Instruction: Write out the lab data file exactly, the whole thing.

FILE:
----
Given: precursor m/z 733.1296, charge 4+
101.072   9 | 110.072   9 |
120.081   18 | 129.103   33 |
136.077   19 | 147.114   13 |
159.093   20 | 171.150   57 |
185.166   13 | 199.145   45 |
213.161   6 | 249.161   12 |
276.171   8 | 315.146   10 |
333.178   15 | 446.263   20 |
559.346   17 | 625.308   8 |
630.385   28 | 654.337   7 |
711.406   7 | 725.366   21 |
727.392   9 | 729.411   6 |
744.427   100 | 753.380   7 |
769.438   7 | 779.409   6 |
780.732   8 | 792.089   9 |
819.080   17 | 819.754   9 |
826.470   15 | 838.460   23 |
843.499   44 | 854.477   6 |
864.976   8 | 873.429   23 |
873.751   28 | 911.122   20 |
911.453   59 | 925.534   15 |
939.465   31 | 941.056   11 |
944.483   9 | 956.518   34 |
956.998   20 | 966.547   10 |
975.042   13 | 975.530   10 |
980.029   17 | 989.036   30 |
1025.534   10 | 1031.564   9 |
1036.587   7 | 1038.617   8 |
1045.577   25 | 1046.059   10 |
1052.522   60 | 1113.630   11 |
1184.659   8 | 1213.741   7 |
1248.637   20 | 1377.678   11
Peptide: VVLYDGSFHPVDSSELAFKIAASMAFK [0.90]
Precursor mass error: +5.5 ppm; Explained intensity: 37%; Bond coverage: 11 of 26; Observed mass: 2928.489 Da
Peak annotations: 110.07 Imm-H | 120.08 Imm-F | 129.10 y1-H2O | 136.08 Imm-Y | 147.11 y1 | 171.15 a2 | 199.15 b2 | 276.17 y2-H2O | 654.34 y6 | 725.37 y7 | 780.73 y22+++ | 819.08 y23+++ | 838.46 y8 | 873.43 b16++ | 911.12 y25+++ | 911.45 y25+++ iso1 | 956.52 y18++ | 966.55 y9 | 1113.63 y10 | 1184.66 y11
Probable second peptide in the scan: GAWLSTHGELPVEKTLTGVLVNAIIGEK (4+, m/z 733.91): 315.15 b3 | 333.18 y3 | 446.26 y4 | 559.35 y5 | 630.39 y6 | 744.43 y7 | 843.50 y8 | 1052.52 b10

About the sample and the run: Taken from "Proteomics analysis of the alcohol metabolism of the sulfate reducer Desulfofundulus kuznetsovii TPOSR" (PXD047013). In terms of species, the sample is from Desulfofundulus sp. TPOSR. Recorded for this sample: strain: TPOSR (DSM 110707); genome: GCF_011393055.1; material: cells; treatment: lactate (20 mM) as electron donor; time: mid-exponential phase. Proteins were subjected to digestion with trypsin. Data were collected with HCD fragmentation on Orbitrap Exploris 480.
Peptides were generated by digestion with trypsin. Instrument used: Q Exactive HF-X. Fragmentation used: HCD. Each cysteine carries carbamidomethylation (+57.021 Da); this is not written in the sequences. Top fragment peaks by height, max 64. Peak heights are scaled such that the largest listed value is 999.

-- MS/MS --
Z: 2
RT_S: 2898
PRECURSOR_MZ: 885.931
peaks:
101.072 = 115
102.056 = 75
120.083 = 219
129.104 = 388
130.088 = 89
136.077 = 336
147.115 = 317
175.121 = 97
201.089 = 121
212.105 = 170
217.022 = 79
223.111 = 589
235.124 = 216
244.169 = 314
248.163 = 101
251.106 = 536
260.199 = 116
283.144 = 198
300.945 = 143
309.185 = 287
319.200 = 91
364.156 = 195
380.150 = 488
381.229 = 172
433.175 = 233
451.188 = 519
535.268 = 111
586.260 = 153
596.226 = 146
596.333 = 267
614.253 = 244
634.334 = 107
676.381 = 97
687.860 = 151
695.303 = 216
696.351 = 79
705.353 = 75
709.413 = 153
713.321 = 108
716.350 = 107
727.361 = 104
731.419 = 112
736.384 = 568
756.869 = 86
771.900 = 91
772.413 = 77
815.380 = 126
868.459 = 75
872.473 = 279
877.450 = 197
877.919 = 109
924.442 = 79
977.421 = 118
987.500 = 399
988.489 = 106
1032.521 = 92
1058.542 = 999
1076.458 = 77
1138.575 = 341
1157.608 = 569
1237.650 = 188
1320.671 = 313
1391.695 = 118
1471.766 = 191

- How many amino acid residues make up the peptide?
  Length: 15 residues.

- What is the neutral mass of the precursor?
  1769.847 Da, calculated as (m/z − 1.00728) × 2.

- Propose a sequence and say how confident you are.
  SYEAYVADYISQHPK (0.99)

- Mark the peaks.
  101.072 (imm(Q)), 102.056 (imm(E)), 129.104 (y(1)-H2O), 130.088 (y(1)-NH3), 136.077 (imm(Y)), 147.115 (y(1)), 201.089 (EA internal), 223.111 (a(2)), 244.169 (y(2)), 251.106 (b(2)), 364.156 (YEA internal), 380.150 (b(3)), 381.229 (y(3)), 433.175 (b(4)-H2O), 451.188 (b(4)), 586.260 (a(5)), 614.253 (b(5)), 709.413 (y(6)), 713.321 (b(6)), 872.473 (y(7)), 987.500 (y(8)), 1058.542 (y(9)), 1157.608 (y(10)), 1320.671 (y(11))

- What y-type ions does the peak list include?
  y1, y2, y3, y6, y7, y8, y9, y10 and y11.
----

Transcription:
Given: precursor m/z 733.1296, charge 4+
101.072   9 | 110.072   9 |
120.081   18 | 129.103   33 |
136.077   19 | 147.114   13 |
159.093   20 | 171.150   57 |
185.166   13 | 199.145   45 |
213.161   6 | 249.161   12 |
276.171   8 | 315.146   10 |
333.178   15 | 446.263   20 |
559.346   17 | 625.308   8 |
630.385   28 | 654.337   7 |
711.406   7 | 725.366   21 |
727.392   9 | 729.411   6 |
744.427   100 | 753.380   7 |
769.438   7 | 779.409   6 |
780.732   8 | 792.089   9 |
819.080   17 | 819.754   9 |
826.470   15 | 838.460   23 |
843.499   44 | 854.477   6 |
864.976   8 | 873.429   23 |
873.751   28 | 911.122   20 |
911.453   59 | 925.534   15 |
939.465   31 | 941.056   11 |
944.483   9 | 956.518   34 |
956.998   20 | 966.547   10 |
975.042   13 | 975.530   10 |
980.029   17 | 989.036   30 |
1025.534   10 | 1031.564   9 |
1036.587   7 | 1038.617   8 |
1045.577   25 | 1046.059   10 |
1052.522   60 | 1113.630   11 |
1184.659   8 | 1213.741   7 |
1248.637   20 | 1377.678   11
Peptide: VVLYDGSFHPVDSSELAFKIAASMAFK [0.90]
Precursor mass error: +5.5 ppm; Explained intensity: 37%; Bond coverage: 11 of 26; Observed mass: 2928.489 Da
Peak annotations: 110.07 Imm-H | 120.08 Imm-F | 129.10 y1-H2O | 136.08 Imm-Y | 147.11 y1 | 171.15 a2 | 199.15 b2 | 276.17 y2-H2O | 654.34 y6 | 725.37 y7 | 780.73 y22+++ | 819.08 y23+++ | 838.46 y8 | 873.43 b16++ | 911.12 y25+++ | 911.45 y25+++ iso1 | 956.52 y18++ | 966.55 y9 | 1113.63 y10 | 1184.66 y11
Probable second peptide in the scan: GAWLSTHGELPVEKTLTGVLVNAIIGEK (4+, m/z 733.91): 315.15 b3 | 333.18 y3 | 446.26 y4 | 559.35 y5 | 630.39 y6 | 744.43 y7 | 843.50 y8 | 1052.52 b10

About the sample and the run: Taken from "Proteomics analysis of the alcohol metabolism of the sulfate reducer Desulfofundulus kuznetsovii TPOSR" (PXD047013). In terms of species, the sample is from Desulfofundulus sp. TPOSR. Recorded for this sample: strain: TPOSR (DSM 110707); genome: GCF_011393055.1; material: cells; treatment: lactate (20 mM) as electron donor; time: mid-exponential phase. Proteins were subjected to digestion with trypsin. Data were collected with HCD fragmentation on Orbitrap Exploris 480.
Peptides were generated by digestion with trypsin. Instrument used: Q Exactive HF-X. Fragmentation used: HCD. Each cysteine carries carbamidomethylation (+57.021 Da); this is not written in the sequences. Top fragment peaks by height, max 64. Peak heights are scaled such that the largest listed value is 999.

-- MS/MS --
Z: 2
RT_S: 2898
PRECURSOR_MZ: 885.931
peaks:
101.072 = 115
102.056 = 75
120.083 = 219
129.104 = 388
130.088 = 89
136.077 = 336
147.115 = 317
175.121 = 97
201.089 = 121
212.105 = 170
217.022 = 79
223.111 = 589
235.124 = 216
244.169 = 314
248.163 = 101
251.106 = 536
260.199 = 116
283.144 = 198
300.945 = 143
309.185 = 287
319.200 = 91
364.156 = 195
380.150 = 488
381.229 = 172
433.175 = 233
451.188 = 519
535.268 = 111
586.260 = 153
596.226 = 146
596.333 = 267
614.253 = 244
634.334 = 107
676.381 = 97
687.860 = 151
695.303 = 216
696.351 = 79
705.353 = 75
709.413 = 153
713.321 = 108
716.350 = 107
727.361 = 104
731.419 = 112
736.384 = 568
756.869 = 86
771.900 = 91
772.413 = 77
815.380 = 126
868.459 = 75
872.473 = 279
877.450 = 197
877.919 = 109
924.442 = 79
977.421 = 118
987.500 = 399
988.489 = 106
1032.521 = 92
1058.542 = 999
1076.458 = 77
1138.575 = 341
1157.608 = 569
1237.650 = 188
1320.671 = 313
1391.695 = 118
1471.766 = 191

- How many amino acid residues make up the peptide?
  Length: 15 residues.

- What is the neutral mass of the precursor?
  1769.847 Da, calculated as (m/z − 1.00728) × 2.

- Propose a sequence and say how confident you are.
  SYEAYVADYISQHPK (0.99)

- Mark the peaks.
  101.072 (imm(Q)), 102.056 (imm(E)), 129.104 (y(1)-H2O), 130.088 (y(1)-NH3), 136.077 (imm(Y)), 147.115 (y(1)), 201.089 (EA internal), 223.111 (a(2)), 244.169 (y(2)), 251.106 (b(2)), 364.156 (YEA internal), 380.150 (b(3)), 381.229 (y(3)), 433.175 (b(4)-H2O), 451.188 (b(4)), 586.260 (a(5)), 614.253 (b(5)), 709.413 (y(6)), 713.321 (b(6)), 872.473 (y(7)), 987.500 (y(8)), 1058.542 (y(9)), 1157.608 (y(10)), 1320.671 (y(11))

- What y-type ions does the peak list include?
  y1, y2, y3, y6, y7, y8, y9, y10 and y11.